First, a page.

Overwrought



[oh-ver-rawt, oh-ver-] /ˈoʊ vərˈrɔt, ˌoʊ vər-/

adjective
1.
extremely or excessively excited or agitated:
to become overwrought on hearing bad news; an overwrought personality.
2.
elaborated to excess; excessively complex or ornate:
written in a florid, overwrought style.
3.
Archaic. wearied or exhausted by .
[verb oh-ver-wurk; noun oh-ver-wurk] /verb ˌoʊ vərˈwɜrk; noun ˈoʊ vərˌwɜrk/
verb (used with object)
1.
to cause to work too hard, too much, or too long; weary or exhaust with work (often used reflexively):
Don’t overwork yourself on that new job.
2.
to work up, stir up, or excite excessively:
to overwork a mob to the verge of frenzy.
3.
to employ or elaborate to excess:
an appeal for sympathy that has been overworked by many speakers.
4.
to work or decorate all over; decorate the surface of:
white limestone overworked with inscriptions.
verb (used without object)
5.
to work too hard, too much, or too long; work to excess:
You look as though you’ve been overworking.
noun
6.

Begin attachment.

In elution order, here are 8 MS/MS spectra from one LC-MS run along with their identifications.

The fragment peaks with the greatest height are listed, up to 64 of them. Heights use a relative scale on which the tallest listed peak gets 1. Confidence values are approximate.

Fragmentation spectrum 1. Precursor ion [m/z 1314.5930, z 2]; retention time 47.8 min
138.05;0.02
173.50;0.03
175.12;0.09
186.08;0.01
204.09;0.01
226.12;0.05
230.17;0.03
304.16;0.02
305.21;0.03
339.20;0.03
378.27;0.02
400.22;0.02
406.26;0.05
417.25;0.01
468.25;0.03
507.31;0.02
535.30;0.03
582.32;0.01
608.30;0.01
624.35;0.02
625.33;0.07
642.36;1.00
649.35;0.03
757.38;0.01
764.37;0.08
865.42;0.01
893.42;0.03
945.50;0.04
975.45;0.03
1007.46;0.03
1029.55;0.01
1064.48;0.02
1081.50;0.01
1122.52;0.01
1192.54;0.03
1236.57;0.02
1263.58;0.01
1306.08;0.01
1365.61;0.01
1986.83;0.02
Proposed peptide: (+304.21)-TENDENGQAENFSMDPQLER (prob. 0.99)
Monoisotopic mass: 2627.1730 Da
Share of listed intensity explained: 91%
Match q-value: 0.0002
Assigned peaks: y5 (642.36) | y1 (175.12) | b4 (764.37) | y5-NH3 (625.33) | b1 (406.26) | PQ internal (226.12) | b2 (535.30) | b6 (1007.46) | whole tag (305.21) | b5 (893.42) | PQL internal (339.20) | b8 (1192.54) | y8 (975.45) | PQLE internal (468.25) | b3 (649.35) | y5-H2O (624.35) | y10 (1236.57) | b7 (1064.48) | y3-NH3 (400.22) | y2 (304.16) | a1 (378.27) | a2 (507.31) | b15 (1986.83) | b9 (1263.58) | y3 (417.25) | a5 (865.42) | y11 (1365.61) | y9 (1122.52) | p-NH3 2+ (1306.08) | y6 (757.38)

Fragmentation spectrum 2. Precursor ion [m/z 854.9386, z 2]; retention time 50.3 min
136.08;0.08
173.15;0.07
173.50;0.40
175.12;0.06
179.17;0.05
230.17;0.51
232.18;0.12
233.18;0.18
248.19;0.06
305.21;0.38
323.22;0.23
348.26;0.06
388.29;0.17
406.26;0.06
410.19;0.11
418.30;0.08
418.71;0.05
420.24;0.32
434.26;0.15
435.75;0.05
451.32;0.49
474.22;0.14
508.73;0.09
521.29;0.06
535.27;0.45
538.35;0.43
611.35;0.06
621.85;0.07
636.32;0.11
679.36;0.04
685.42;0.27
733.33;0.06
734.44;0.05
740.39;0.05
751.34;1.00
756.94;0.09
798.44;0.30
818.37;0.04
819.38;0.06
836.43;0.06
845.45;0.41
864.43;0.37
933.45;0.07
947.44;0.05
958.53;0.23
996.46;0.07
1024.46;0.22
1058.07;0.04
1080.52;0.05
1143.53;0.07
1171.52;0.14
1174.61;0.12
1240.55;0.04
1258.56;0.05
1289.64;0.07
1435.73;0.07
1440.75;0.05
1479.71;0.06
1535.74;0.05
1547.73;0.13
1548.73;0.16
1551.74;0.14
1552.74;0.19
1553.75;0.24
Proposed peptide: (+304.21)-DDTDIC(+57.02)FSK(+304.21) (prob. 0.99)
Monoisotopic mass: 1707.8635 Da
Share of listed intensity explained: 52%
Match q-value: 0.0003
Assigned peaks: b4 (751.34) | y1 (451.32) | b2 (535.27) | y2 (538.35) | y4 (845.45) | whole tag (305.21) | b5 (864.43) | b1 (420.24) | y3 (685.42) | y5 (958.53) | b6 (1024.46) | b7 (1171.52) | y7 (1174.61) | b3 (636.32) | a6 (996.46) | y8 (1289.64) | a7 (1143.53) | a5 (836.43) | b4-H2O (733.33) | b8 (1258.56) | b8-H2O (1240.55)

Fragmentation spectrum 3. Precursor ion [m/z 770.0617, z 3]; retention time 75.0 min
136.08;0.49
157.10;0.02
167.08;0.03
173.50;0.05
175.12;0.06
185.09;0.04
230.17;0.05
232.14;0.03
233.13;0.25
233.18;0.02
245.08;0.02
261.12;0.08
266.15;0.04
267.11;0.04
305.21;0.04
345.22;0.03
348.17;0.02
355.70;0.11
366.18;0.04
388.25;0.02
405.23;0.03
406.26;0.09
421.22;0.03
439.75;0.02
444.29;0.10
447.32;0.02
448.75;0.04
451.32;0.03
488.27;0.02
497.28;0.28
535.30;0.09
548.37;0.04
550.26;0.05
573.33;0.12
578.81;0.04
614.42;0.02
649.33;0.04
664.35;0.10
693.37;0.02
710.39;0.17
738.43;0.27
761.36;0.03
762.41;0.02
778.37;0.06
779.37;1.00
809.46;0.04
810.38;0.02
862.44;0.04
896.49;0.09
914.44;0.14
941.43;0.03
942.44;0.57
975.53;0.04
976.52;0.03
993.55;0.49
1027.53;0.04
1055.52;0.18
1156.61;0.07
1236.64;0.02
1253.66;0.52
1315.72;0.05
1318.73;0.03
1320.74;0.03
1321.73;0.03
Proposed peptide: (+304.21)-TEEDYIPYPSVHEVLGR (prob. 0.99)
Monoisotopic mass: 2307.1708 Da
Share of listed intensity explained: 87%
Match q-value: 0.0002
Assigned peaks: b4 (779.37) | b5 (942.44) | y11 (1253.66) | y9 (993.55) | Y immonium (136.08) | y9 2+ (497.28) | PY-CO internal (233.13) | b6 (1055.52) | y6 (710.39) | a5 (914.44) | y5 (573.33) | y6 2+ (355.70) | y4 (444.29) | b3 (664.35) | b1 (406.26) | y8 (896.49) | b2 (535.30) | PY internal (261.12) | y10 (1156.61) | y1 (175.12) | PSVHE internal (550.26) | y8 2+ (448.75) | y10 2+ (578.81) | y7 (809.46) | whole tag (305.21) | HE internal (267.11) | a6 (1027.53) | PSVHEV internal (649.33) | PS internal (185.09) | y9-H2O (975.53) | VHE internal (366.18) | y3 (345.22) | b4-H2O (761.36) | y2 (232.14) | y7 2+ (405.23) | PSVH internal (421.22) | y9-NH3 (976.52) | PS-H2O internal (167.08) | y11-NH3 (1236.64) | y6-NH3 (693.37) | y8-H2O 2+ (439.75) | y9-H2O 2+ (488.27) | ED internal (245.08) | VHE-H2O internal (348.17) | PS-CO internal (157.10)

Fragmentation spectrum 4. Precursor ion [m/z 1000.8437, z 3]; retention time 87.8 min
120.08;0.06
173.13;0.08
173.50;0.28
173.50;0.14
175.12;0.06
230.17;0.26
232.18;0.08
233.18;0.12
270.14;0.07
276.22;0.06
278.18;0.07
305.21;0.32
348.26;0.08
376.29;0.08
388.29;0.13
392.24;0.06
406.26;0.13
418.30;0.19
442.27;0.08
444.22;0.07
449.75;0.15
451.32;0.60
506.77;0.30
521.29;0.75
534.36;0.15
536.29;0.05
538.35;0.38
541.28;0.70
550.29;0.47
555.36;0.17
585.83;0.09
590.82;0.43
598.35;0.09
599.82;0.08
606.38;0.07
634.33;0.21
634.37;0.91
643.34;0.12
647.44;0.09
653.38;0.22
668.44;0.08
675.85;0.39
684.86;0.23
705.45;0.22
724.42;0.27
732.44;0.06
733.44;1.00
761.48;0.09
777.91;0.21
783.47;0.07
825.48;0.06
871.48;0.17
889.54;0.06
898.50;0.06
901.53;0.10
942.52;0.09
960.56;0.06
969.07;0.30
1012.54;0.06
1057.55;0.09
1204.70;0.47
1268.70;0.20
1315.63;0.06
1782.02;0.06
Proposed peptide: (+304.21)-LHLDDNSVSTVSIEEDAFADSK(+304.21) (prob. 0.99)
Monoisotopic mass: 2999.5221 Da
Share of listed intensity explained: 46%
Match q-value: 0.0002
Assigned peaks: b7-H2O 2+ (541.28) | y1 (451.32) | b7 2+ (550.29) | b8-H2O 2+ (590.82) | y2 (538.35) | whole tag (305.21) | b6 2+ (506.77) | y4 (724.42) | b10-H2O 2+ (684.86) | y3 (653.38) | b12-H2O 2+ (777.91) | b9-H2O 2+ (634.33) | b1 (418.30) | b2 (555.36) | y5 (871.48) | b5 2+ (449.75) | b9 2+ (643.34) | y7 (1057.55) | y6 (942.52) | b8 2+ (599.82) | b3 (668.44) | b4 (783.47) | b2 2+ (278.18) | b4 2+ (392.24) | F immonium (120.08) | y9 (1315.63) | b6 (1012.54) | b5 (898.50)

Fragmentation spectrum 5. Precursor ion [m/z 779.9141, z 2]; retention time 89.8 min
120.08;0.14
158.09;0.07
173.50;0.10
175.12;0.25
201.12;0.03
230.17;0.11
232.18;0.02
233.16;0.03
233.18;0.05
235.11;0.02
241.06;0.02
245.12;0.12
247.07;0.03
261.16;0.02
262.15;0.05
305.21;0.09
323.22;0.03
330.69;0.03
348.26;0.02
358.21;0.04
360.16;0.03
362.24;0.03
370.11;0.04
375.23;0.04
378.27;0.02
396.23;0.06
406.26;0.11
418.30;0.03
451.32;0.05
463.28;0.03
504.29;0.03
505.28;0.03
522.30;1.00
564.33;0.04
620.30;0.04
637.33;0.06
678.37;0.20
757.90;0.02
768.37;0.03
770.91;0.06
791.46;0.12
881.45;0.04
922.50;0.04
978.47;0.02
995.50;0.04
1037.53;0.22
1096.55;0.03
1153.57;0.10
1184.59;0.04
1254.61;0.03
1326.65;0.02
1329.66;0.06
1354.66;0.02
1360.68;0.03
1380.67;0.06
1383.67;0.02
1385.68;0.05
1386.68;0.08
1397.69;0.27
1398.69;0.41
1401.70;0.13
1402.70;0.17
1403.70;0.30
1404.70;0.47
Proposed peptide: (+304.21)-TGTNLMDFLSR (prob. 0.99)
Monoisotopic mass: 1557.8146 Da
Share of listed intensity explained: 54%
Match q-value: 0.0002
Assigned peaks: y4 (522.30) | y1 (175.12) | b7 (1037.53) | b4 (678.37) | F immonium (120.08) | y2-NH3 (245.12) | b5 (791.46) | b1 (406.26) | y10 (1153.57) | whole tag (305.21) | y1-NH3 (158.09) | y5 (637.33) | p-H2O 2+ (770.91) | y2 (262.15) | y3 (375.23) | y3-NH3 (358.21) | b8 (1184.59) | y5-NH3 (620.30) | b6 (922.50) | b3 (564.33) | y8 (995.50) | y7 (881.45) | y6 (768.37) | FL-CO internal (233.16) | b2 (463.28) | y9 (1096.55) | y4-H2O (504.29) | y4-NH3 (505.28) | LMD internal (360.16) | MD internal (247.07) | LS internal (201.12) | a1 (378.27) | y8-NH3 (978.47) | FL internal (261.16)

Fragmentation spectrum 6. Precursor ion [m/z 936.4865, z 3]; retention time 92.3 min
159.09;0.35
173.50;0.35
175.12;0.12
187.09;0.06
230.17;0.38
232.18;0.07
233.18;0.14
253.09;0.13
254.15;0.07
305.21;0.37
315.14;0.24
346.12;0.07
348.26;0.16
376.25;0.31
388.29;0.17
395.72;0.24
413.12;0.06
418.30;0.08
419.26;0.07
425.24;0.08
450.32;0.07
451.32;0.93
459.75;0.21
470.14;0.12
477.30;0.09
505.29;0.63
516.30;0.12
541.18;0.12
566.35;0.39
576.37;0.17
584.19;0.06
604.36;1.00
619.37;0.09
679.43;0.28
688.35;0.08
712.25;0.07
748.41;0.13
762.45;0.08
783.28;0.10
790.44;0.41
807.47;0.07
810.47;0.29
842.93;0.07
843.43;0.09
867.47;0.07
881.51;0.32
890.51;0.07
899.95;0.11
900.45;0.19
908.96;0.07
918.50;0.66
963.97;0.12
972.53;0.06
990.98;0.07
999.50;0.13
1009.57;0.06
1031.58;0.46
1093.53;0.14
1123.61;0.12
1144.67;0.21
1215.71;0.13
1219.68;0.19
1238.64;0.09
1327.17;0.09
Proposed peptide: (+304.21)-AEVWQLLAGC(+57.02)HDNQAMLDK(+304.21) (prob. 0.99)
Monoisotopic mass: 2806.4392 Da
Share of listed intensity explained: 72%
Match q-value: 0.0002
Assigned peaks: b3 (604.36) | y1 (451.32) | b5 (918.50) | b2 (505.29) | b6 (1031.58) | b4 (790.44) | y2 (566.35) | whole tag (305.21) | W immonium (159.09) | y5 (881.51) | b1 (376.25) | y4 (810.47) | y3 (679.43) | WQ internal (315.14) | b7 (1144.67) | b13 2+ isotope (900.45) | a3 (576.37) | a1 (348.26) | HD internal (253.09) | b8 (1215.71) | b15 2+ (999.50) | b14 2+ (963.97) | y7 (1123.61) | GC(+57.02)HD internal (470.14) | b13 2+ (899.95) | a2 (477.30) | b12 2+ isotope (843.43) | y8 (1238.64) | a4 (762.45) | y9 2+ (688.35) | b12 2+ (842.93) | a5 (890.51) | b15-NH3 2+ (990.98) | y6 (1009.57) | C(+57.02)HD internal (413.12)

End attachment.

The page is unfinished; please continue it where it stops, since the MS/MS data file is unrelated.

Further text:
work beyond one’s strength or capacity.
7.
extra or excessive work.
/ˌəʊvəˈrɔːt/
adjective
1.
full of nervous tension; agitated
2.
too elaborate; fussy: an overwrought style
3.
(often postpositive) and foll by with. with the surface decorated or adorned
verb (mainly transitive) (ˌəʊvəˈwɜːk)
1.
(also intransitive) to work or cause to work too hard or too long
2.
to use too much: to overwork an excuse
3.
to decorate the surface of
4.
to work up
noun (ˈəʊvəˌwɜːk)
5.
excessive or excessively tiring work
adj.

“worked up to too high a pitch,” 1825, literally “over-worked,” from over- + wrought. Earlier it meant “exhausted by work” (1660s) as a literal past participle of overwork.
v.

“to cause to work too hard,” 1520s, from over- + work (v.). Old English oferwyrcan meant “to work all over,” i.e. “to decorate the whole surface of.” Related: Overworked; overworking.
n.

“work beyond a person’s strength,” 1819; see overwork (v.). Old English oferweorc meant “a superstructure, sarcophagus, tomb.”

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